Those publishers, who were originally Apple's co-defendents, Pearson Plc's Penguin Group (which has since merged with Random House), News Corp.'s HarperCollins Publishers Inc., CBS Corp.'s Simon & Schuster Inc., Hachette Book Group Inc. and MacMillan, all settled with the Justice Department prior to the trial.
Cote's ruling should please the DOJ. It gives the Justice Department much of what it wanted in terms of "punishing" Apple. It wasn't a complete win for the DOJ, though, and Amazon.com and other booksellers "lost" as well.
The injunction is set to go into place in 30 days. It will last for five years, but the court can extend it for “one or more one-year periods” after that, either on its own or at the request of the DOJ or the states.
With Judge Cote’s injunction, Apple is forbidden from entering into any most-favored-nation deals with any e-book publishing contracts for five years, and also prevents the company from enforcing any already existing MFN clauses, also for five years. Apple had wanted this restriction to include only the five co-defendants listed above; it instead applies to any and all publishers.
With regard to those five, Judge Cote will require Apple to stagger new contract negotiations with them. As part of their original settlements, all of those publishers were required to enter new contracts with retailers that allowed the retailers to discount their books for two years. Those agreements are already in force, but the clause in the injunction will significantly extend the amount of time that they’re required to permit discounting of their e-books.
Apple had already agreed to this clause, but the company had wanted the right to choose the order in which it would negotiate new contracts with the five publishers. Judge Cote instead laid down the exact order: HarperCollins, Hachette, Simon & Schuster, Penguin and Macmillan. Penguin and Macmillan, the last publishers to settle, appear to be slapped for doing so by having to wait the longest to renegotiate their contracts.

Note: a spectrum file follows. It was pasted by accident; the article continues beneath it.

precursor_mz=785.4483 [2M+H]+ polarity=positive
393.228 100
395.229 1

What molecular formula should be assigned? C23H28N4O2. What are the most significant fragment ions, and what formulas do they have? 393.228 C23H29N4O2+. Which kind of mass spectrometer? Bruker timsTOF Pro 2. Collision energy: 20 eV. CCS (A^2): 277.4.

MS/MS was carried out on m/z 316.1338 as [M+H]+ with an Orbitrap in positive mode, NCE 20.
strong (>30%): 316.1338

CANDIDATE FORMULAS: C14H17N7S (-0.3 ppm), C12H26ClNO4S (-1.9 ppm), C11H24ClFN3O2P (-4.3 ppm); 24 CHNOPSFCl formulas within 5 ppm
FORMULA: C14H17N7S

In addition, for two years, Apple will be monitored by a court-appointed External Compliance Monitor to ensure that it does not collude again. Apple can, however, suggest candidates for the position.
In a loss for the DOJ, it had wanted the court to force a change in Apple’s in-app purchase policies. To circumvent the 30 percent that Apple would otherwise take on in-app purchases, Amazon.com and Barnes & Noble, along with other booksellers (and other third parties, too) would link to their site instead of allowing the purchase to be made in app. Apple eventually banned this practice.
In response, retailers were forced to modify their apps to remove those links from their apps.
The DOJ had wanted the court to reverse Apple's ban. That provision is not included in the final injunction (Judge Cote had already stated that she did not intend to regulate Apple's App Store.
The full injunction can be read here.